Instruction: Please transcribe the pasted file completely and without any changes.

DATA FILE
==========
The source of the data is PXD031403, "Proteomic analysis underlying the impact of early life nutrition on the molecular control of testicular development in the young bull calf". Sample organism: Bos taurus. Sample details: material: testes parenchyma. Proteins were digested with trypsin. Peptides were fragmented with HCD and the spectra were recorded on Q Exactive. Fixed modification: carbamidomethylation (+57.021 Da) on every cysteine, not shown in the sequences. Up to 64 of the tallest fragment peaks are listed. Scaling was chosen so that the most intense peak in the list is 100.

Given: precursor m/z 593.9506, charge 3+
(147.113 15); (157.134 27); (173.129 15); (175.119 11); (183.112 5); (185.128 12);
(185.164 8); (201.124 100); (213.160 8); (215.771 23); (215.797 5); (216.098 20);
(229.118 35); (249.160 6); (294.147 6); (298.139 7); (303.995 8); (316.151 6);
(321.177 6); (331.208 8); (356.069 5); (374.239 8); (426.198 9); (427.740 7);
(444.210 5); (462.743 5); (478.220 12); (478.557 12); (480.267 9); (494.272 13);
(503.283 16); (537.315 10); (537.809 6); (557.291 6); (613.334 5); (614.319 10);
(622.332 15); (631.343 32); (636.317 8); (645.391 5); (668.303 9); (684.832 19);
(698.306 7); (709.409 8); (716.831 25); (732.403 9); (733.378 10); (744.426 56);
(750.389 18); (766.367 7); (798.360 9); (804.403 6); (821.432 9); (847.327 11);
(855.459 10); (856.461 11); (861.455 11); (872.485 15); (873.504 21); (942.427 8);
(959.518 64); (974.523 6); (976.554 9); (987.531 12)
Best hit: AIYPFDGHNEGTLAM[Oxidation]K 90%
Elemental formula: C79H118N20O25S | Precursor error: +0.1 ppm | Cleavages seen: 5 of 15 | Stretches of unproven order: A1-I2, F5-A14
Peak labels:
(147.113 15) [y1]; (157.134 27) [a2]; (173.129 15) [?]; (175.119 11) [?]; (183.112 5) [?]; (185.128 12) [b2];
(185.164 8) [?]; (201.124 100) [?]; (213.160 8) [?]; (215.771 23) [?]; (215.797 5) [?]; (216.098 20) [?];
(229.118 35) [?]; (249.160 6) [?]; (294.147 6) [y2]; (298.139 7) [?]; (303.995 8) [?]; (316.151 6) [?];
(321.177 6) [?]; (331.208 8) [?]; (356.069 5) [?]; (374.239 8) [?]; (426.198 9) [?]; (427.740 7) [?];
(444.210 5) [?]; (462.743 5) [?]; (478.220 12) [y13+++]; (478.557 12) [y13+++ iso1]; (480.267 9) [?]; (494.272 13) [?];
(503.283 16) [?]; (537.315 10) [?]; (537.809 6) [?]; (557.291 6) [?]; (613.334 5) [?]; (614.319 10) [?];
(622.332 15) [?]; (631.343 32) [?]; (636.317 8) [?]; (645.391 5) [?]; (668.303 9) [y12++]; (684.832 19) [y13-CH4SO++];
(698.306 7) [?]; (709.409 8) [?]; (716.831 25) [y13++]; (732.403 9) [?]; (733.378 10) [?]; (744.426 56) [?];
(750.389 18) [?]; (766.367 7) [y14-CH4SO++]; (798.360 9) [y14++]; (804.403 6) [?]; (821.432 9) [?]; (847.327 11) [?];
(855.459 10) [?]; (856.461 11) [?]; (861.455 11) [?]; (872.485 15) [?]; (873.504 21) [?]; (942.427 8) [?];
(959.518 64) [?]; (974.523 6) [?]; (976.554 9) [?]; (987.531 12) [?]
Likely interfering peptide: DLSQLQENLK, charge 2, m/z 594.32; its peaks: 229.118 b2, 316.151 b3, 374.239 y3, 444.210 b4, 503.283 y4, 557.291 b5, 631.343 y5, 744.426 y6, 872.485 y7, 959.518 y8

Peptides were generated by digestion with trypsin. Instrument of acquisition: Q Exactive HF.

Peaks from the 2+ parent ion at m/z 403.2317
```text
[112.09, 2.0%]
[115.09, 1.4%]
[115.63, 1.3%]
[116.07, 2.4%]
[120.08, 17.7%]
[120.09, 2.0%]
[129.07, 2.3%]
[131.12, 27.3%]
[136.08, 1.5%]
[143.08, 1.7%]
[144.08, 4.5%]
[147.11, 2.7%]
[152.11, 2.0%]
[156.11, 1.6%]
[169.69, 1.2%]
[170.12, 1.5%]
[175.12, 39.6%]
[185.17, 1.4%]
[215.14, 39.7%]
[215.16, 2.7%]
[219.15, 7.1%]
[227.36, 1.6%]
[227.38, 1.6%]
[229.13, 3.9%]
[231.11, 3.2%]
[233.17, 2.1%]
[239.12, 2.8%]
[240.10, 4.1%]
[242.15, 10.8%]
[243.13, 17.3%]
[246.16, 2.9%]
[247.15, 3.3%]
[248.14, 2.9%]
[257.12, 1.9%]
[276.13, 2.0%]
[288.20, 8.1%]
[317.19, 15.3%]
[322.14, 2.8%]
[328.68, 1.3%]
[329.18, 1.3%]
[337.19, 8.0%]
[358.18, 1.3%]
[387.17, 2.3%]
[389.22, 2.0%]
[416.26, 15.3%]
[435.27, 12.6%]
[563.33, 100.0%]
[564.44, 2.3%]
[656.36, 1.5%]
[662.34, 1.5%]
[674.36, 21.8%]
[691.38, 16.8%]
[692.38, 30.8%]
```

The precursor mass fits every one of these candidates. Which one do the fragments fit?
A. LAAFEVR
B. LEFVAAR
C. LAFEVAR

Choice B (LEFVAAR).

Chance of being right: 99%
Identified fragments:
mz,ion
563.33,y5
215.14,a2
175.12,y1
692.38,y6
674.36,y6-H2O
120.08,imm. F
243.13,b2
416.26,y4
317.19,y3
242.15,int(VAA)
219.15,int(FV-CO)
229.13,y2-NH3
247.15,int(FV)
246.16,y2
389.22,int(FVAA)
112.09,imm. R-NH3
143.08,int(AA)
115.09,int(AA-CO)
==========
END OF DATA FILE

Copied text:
The source of the data is PXD031403, "Proteomic analysis underlying the impact of early life nutrition on the molecular control of testicular development in the young bull calf". Sample organism: Bos taurus. Sample details: material: testes parenchyma. Proteins were digested with trypsin. Peptides were fragmented with HCD and the spectra were recorded on Q Exactive. Fixed modification: carbamidomethylation (+57.021 Da) on every cysteine, not shown in the sequences. Up to 64 of the tallest fragment peaks are listed. Scaling was chosen so that the most intense peak in the list is 100.

Given: precursor m/z 593.9506, charge 3+
(147.113 15); (157.134 27); (173.129 15); (175.119 11); (183.112 5); (185.128 12);
(185.164 8); (201.124 100); (213.160 8); (215.771 23); (215.797 5); (216.098 20);
(229.118 35); (249.160 6); (294.147 6); (298.139 7); (303.995 8); (316.151 6);
(321.177 6); (331.208 8); (356.069 5); (374.239 8); (426.198 9); (427.740 7);
(444.210 5); (462.743 5); (478.220 12); (478.557 12); (480.267 9); (494.272 13);
(503.283 16); (537.315 10); (537.809 6); (557.291 6); (613.334 5); (614.319 10);
(622.332 15); (631.343 32); (636.317 8); (645.391 5); (668.303 9); (684.832 19);
(698.306 7); (709.409 8); (716.831 25); (732.403 9); (733.378 10); (744.426 56);
(750.389 18); (766.367 7); (798.360 9); (804.403 6); (821.432 9); (847.327 11);
(855.459 10); (856.461 11); (861.455 11); (872.485 15); (873.504 21); (942.427 8);
(959.518 64); (974.523 6); (976.554 9); (987.531 12)
Best hit: AIYPFDGHNEGTLAM[Oxidation]K 90%
Elemental formula: C79H118N20O25S | Precursor error: +0.1 ppm | Cleavages seen: 5 of 15 | Stretches of unproven order: A1-I2, F5-A14
Peak labels:
(147.113 15) [y1]; (157.134 27) [a2]; (173.129 15) [?]; (175.119 11) [?]; (183.112 5) [?]; (185.128 12) [b2];
(185.164 8) [?]; (201.124 100) [?]; (213.160 8) [?]; (215.771 23) [?]; (215.797 5) [?]; (216.098 20) [?];
(229.118 35) [?]; (249.160 6) [?]; (294.147 6) [y2]; (298.139 7) [?]; (303.995 8) [?]; (316.151 6) [?];
(321.177 6) [?]; (331.208 8) [?]; (356.069 5) [?]; (374.239 8) [?]; (426.198 9) [?]; (427.740 7) [?];
(444.210 5) [?]; (462.743 5) [?]; (478.220 12) [y13+++]; (478.557 12) [y13+++ iso1]; (480.267 9) [?]; (494.272 13) [?];
(503.283 16) [?]; (537.315 10) [?]; (537.809 6) [?]; (557.291 6) [?]; (613.334 5) [?]; (614.319 10) [?];
(622.332 15) [?]; (631.343 32) [?]; (636.317 8) [?]; (645.391 5) [?]; (668.303 9) [y12++]; (684.832 19) [y13-CH4SO++];
(698.306 7) [?]; (709.409 8) [?]; (716.831 25) [y13++]; (732.403 9) [?]; (733.378 10) [?]; (744.426 56) [?];
(750.389 18) [?]; (766.367 7) [y14-CH4SO++]; (798.360 9) [y14++]; (804.403 6) [?]; (821.432 9) [?]; (847.327 11) [?];
(855.459 10) [?]; (856.461 11) [?]; (861.455 11) [?]; (872.485 15) [?]; (873.504 21) [?]; (942.427 8) [?];
(959.518 64) [?]; (974.523 6) [?]; (976.554 9) [?]; (987.531 12) [?]
Likely interfering peptide: DLSQLQENLK, charge 2, m/z 594.32; its peaks: 229.118 b2, 316.151 b3, 374.239 y3, 444.210 b4, 503.283 y4, 557.291 b5, 631.343 y5, 744.426 y6, 872.485 y7, 959.518 y8

Peptides were generated by digestion with trypsin. Instrument of acquisition: Q Exactive HF.

Peaks from the 2+ parent ion at m/z 403.2317
```text
[112.09, 2.0%]
[115.09, 1.4%]
[115.63, 1.3%]
[116.07, 2.4%]
[120.08, 17.7%]
[120.09, 2.0%]
[129.07, 2.3%]
[131.12, 27.3%]
[136.08, 1.5%]
[143.08, 1.7%]
[144.08, 4.5%]
[147.11, 2.7%]
[152.11, 2.0%]
[156.11, 1.6%]
[169.69, 1.2%]
[170.12, 1.5%]
[175.12, 39.6%]
[185.17, 1.4%]
[215.14, 39.7%]
[215.16, 2.7%]
[219.15, 7.1%]
[227.36, 1.6%]
[227.38, 1.6%]
[229.13, 3.9%]
[231.11, 3.2%]
[233.17, 2.1%]
[239.12, 2.8%]
[240.10, 4.1%]
[242.15, 10.8%]
[243.13, 17.3%]
[246.16, 2.9%]
[247.15, 3.3%]
[248.14, 2.9%]
[257.12, 1.9%]
[276.13, 2.0%]
[288.20, 8.1%]
[317.19, 15.3%]
[322.14, 2.8%]
[328.68, 1.3%]
[329.18, 1.3%]
[337.19, 8.0%]
[358.18, 1.3%]
[387.17, 2.3%]
[389.22, 2.0%]
[416.26, 15.3%]
[435.27, 12.6%]
[563.33, 100.0%]
[564.44, 2.3%]
[656.36, 1.5%]
[662.34, 1.5%]
[674.36, 21.8%]
[691.38, 16.8%]
[692.38, 30.8%]
```

The precursor mass fits every one of these candidates. Which one do the fragments fit?
A. LAAFEVR
B. LEFVAAR
C. LAFEVAR

Choice B (LEFVAAR).

Chance of being right: 99%
Identified fragments:
mz,ion
563.33,y5
215.14,a2
175.12,y1
692.38,y6
674.36,y6-H2O
120.08,imm. F
243.13,b2
416.26,y4
317.19,y3
242.15,int(VAA)
219.15,int(FV-CO)
229.13,y2-NH3
247.15,int(FV)
246.16,y2
389.22,int(FVAA)
112.09,imm. R-NH3
143.08,int(AA)
115.09,int(AA-CO)